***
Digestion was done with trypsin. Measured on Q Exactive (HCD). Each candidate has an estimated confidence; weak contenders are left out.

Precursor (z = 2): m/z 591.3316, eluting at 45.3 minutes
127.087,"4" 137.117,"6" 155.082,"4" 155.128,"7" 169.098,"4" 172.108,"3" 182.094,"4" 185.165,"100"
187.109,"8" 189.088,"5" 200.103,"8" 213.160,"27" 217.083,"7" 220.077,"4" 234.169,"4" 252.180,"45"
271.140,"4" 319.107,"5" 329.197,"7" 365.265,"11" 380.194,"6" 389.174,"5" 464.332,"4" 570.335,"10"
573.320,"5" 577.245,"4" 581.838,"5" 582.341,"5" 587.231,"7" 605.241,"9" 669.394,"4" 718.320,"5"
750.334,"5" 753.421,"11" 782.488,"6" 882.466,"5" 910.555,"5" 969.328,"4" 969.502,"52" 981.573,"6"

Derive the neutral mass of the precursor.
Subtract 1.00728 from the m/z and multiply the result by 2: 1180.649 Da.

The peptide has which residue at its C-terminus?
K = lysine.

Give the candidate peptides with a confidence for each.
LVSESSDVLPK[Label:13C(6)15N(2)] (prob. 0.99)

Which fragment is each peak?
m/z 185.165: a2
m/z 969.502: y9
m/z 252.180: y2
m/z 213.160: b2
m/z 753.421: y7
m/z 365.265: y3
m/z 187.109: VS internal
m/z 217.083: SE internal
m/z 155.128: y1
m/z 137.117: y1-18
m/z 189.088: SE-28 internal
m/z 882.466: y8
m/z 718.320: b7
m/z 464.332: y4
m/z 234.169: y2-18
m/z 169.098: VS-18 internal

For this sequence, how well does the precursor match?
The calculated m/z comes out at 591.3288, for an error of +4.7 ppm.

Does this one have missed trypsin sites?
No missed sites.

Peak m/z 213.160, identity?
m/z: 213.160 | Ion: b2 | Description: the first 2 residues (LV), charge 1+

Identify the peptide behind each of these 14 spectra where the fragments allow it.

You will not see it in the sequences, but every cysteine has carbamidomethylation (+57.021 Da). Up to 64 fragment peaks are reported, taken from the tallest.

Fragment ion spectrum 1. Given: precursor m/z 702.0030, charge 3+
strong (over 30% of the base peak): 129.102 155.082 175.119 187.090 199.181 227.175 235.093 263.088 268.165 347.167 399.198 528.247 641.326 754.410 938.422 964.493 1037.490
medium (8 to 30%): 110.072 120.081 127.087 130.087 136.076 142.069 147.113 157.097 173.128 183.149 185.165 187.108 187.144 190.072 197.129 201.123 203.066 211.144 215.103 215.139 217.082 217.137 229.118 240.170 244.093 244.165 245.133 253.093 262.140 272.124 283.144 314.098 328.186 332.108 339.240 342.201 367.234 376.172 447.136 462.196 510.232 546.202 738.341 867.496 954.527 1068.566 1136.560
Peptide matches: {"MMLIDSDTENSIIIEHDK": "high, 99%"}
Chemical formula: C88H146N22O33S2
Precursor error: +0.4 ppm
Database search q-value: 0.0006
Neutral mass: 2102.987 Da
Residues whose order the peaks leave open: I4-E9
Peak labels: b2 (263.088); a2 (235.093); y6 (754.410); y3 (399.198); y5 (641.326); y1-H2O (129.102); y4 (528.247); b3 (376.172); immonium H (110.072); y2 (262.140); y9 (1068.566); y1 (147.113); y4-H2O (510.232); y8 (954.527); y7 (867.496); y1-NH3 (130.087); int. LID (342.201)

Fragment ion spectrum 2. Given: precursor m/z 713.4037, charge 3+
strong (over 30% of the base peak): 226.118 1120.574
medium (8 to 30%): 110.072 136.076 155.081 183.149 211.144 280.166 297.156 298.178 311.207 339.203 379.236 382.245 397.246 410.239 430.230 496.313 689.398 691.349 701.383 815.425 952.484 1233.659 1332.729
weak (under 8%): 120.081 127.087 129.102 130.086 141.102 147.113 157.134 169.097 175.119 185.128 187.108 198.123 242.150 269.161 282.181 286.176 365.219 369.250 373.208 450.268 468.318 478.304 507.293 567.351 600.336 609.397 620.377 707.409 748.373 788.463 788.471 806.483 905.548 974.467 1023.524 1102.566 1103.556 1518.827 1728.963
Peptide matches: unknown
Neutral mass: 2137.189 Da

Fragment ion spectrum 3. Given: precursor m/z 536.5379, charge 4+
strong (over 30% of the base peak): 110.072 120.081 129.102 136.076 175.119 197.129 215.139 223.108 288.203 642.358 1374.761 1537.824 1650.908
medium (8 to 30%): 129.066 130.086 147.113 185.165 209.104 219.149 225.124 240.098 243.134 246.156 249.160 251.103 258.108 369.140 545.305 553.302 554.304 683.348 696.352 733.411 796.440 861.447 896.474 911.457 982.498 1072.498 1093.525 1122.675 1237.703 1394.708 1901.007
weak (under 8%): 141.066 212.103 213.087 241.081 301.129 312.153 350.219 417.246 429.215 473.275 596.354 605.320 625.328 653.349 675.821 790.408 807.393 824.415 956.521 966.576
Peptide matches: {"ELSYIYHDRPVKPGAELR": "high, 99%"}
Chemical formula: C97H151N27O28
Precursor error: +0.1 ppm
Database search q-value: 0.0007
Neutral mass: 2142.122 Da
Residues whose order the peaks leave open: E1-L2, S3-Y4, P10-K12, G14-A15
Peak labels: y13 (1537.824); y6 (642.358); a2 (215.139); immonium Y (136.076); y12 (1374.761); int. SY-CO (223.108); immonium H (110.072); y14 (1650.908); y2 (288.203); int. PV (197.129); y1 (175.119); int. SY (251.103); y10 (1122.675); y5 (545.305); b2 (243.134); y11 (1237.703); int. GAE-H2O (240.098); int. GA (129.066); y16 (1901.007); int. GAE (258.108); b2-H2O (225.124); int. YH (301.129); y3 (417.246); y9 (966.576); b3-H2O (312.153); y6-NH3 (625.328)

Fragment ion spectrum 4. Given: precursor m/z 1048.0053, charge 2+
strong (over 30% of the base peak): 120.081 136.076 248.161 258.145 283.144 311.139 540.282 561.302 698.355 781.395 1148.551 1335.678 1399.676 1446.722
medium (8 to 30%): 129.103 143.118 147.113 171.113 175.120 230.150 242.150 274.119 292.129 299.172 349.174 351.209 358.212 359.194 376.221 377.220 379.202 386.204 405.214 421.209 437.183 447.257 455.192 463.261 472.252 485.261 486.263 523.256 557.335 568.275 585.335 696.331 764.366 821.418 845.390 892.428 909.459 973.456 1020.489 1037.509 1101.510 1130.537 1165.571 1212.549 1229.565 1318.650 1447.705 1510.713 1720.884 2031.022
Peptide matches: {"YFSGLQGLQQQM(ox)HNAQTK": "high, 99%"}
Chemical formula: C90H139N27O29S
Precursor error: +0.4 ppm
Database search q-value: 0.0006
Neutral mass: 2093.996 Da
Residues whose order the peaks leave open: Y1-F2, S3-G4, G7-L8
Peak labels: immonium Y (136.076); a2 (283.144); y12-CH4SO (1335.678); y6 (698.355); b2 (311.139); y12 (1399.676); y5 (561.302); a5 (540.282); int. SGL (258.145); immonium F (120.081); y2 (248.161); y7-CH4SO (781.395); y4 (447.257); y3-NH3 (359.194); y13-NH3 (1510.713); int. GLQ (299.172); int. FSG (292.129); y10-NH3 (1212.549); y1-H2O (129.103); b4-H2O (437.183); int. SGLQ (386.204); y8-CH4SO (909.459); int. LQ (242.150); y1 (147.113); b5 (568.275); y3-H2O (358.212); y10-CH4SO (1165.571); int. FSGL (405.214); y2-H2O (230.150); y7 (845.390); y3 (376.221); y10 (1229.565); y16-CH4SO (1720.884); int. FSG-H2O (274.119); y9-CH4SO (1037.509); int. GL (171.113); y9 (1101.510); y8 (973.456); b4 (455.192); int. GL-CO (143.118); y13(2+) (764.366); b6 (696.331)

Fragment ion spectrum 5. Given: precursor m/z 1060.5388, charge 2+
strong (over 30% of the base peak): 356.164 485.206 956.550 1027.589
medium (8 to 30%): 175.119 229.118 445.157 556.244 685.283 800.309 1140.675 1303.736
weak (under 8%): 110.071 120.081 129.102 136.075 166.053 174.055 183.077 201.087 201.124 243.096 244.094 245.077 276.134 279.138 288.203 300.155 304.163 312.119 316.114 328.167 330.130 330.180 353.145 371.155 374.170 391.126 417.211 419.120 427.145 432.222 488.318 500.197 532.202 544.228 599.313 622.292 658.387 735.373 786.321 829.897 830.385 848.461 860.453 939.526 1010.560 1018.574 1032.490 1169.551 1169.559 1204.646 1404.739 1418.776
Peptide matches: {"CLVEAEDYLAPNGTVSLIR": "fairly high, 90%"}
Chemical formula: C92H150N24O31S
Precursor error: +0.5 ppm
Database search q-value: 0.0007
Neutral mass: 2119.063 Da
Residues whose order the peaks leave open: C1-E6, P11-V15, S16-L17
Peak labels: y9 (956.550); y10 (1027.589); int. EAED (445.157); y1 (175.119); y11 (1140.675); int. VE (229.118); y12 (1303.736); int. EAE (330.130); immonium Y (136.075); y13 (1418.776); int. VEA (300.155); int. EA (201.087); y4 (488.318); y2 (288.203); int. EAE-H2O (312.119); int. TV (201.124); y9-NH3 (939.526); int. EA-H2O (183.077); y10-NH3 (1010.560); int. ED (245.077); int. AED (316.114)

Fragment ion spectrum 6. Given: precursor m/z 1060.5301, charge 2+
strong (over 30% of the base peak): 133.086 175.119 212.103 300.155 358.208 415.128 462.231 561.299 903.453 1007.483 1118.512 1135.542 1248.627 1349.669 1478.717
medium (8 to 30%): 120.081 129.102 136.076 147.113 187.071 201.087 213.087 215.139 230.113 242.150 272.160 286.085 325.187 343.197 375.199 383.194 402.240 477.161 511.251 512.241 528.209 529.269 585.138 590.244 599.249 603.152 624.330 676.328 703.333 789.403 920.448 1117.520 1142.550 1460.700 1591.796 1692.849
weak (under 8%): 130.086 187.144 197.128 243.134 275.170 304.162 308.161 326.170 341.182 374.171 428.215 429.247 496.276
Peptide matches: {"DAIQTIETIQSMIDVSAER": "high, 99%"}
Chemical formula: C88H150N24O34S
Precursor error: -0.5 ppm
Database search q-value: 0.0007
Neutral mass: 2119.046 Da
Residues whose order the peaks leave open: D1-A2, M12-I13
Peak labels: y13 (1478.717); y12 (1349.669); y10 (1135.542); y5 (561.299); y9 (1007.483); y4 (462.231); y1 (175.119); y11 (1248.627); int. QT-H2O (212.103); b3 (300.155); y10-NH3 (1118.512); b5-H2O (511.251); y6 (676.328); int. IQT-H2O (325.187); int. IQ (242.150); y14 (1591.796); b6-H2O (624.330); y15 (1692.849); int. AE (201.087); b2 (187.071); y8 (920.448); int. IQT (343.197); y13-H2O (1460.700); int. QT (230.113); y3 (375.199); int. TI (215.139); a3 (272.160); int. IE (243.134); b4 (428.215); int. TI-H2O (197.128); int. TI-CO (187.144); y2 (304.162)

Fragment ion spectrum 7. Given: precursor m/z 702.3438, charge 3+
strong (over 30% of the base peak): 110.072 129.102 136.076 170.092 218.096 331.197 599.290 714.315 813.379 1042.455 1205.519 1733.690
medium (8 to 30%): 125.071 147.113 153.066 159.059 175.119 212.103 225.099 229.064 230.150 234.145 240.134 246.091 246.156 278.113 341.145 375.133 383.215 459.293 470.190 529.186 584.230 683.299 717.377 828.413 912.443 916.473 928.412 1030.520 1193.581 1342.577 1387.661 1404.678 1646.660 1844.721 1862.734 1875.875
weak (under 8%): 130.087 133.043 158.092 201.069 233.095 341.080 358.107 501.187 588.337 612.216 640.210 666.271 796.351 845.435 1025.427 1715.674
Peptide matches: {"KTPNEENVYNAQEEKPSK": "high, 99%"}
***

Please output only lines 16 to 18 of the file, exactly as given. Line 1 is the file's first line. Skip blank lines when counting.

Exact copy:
m/z 969.502: y9
m/z 252.180: y2
m/z 213.160: b2